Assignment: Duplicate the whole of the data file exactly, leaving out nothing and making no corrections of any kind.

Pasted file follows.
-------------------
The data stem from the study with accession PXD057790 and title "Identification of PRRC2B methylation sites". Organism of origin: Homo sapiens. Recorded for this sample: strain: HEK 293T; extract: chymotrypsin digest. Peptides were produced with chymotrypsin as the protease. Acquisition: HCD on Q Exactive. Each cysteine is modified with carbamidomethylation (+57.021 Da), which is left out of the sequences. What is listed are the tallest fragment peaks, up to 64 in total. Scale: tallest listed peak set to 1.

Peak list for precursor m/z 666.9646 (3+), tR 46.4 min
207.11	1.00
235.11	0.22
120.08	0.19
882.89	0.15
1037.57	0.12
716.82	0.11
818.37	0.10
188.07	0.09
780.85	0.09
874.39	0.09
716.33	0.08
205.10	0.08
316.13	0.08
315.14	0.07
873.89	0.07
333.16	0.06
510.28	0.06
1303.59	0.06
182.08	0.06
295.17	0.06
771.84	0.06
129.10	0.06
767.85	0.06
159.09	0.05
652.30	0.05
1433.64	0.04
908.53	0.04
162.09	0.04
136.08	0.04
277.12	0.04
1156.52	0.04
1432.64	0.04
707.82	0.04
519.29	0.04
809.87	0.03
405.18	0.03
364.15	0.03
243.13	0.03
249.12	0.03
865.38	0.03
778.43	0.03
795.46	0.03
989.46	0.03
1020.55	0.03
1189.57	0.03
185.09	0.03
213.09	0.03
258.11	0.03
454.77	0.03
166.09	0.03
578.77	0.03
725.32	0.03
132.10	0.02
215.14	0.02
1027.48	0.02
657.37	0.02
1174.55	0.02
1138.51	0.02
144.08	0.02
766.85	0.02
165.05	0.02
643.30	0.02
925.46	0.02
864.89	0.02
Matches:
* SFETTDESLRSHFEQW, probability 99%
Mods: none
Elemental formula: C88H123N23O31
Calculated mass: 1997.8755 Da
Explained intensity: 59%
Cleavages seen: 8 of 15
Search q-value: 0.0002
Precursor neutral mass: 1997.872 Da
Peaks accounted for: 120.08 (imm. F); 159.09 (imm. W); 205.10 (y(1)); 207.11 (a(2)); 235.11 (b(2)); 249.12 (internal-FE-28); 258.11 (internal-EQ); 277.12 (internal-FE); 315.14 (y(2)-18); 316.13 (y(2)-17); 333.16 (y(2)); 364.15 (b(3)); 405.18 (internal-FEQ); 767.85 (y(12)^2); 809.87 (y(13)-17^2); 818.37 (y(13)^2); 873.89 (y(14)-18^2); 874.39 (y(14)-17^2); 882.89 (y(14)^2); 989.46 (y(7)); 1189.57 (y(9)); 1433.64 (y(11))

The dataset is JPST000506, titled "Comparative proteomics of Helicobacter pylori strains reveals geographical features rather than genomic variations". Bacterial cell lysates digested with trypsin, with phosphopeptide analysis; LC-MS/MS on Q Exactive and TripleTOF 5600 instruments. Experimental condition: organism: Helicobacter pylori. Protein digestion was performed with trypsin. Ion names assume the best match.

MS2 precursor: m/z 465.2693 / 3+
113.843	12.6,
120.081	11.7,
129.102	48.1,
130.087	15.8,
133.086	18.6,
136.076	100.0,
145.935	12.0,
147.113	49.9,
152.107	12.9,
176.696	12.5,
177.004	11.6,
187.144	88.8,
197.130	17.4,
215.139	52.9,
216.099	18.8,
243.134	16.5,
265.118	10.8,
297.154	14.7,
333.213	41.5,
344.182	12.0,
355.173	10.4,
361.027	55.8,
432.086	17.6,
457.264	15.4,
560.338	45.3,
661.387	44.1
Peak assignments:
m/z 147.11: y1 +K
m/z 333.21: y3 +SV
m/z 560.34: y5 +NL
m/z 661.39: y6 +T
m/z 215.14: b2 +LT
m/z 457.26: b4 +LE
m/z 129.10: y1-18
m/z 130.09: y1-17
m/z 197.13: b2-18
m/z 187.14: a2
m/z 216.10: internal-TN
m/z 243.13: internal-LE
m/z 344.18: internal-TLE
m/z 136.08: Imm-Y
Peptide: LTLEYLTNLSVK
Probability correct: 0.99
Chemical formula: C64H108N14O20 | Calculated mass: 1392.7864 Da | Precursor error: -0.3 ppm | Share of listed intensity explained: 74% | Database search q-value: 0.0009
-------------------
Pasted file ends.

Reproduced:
The data stem from the study with accession PXD057790 and title "Identification of PRRC2B methylation sites". Organism of origin: Homo sapiens. Recorded for this sample: strain: HEK 293T; extract: chymotrypsin digest. Peptides were produced with chymotrypsin as the protease. Acquisition: HCD on Q Exactive. Each cysteine is modified with carbamidomethylation (+57.021 Da), which is left out of the sequences. What is listed are the tallest fragment peaks, up to 64 in total. Scale: tallest listed peak set to 1.

Peak list for precursor m/z 666.9646 (3+), tR 46.4 min
207.11	1.00
235.11	0.22
120.08	0.19
882.89	0.15
1037.57	0.12
716.82	0.11
818.37	0.10
188.07	0.09
780.85	0.09
874.39	0.09
716.33	0.08
205.10	0.08
316.13	0.08
315.14	0.07
873.89	0.07
333.16	0.06
510.28	0.06
1303.59	0.06
182.08	0.06
295.17	0.06
771.84	0.06
129.10	0.06
767.85	0.06
159.09	0.05
652.30	0.05
1433.64	0.04
908.53	0.04
162.09	0.04
136.08	0.04
277.12	0.04
1156.52	0.04
1432.64	0.04
707.82	0.04
519.29	0.04
809.87	0.03
405.18	0.03
364.15	0.03
243.13	0.03
249.12	0.03
865.38	0.03
778.43	0.03
795.46	0.03
989.46	0.03
1020.55	0.03
1189.57	0.03
185.09	0.03
213.09	0.03
258.11	0.03
454.77	0.03
166.09	0.03
578.77	0.03
725.32	0.03
132.10	0.02
215.14	0.02
1027.48	0.02
657.37	0.02
1174.55	0.02
1138.51	0.02
144.08	0.02
766.85	0.02
165.05	0.02
643.30	0.02
925.46	0.02
864.89	0.02
Matches:
* SFETTDESLRSHFEQW, probability 99%
Mods: none
Elemental formula: C88H123N23O31
Calculated mass: 1997.8755 Da
Explained intensity: 59%
Cleavages seen: 8 of 15
Search q-value: 0.0002
Precursor neutral mass: 1997.872 Da
Peaks accounted for: 120.08 (imm. F); 159.09 (imm. W); 205.10 (y(1)); 207.11 (a(2)); 235.11 (b(2)); 249.12 (internal-FE-28); 258.11 (internal-EQ); 277.12 (internal-FE); 315.14 (y(2)-18); 316.13 (y(2)-17); 333.16 (y(2)); 364.15 (b(3)); 405.18 (internal-FEQ); 767.85 (y(12)^2); 809.87 (y(13)-17^2); 818.37 (y(13)^2); 873.89 (y(14)-18^2); 874.39 (y(14)-17^2); 882.89 (y(14)^2); 989.46 (y(7)); 1189.57 (y(9)); 1433.64 (y(11))

The dataset is JPST000506, titled "Comparative proteomics of Helicobacter pylori strains reveals geographical features rather than genomic variations". Bacterial cell lysates digested with trypsin, with phosphopeptide analysis; LC-MS/MS on Q Exactive and TripleTOF 5600 instruments. Experimental condition: organism: Helicobacter pylori. Protein digestion was performed with trypsin. Ion names assume the best match.

MS2 precursor: m/z 465.2693 / 3+
113.843	12.6,
120.081	11.7,
129.102	48.1,
130.087	15.8,
133.086	18.6,
136.076	100.0,
145.935	12.0,
147.113	49.9,
152.107	12.9,
176.696	12.5,
177.004	11.6,
187.144	88.8,
197.130	17.4,
215.139	52.9,
216.099	18.8,
243.134	16.5,
265.118	10.8,
297.154	14.7,
333.213	41.5,
344.182	12.0,
355.173	10.4,
361.027	55.8,
432.086	17.6,
457.264	15.4,
560.338	45.3,
661.387	44.1
Peak assignments:
m/z 147.11: y1 +K
m/z 333.21: y3 +SV
m/z 560.34: y5 +NL
m/z 661.39: y6 +T
m/z 215.14: b2 +LT
m/z 457.26: b4 +LE
m/z 129.10: y1-18
m/z 130.09: y1-17
m/z 197.13: b2-18
m/z 187.14: a2
m/z 216.10: internal-TN
m/z 243.13: internal-LE
m/z 344.18: internal-TLE
m/z 136.08: Imm-Y
Peptide: LTLEYLTNLSVK
Probability correct: 0.99
Chemical formula: C64H108N14O20 | Calculated mass: 1392.7864 Da | Precursor error: -0.3 ppm | Share of listed intensity explained: 74% | Database search q-value: 0.0009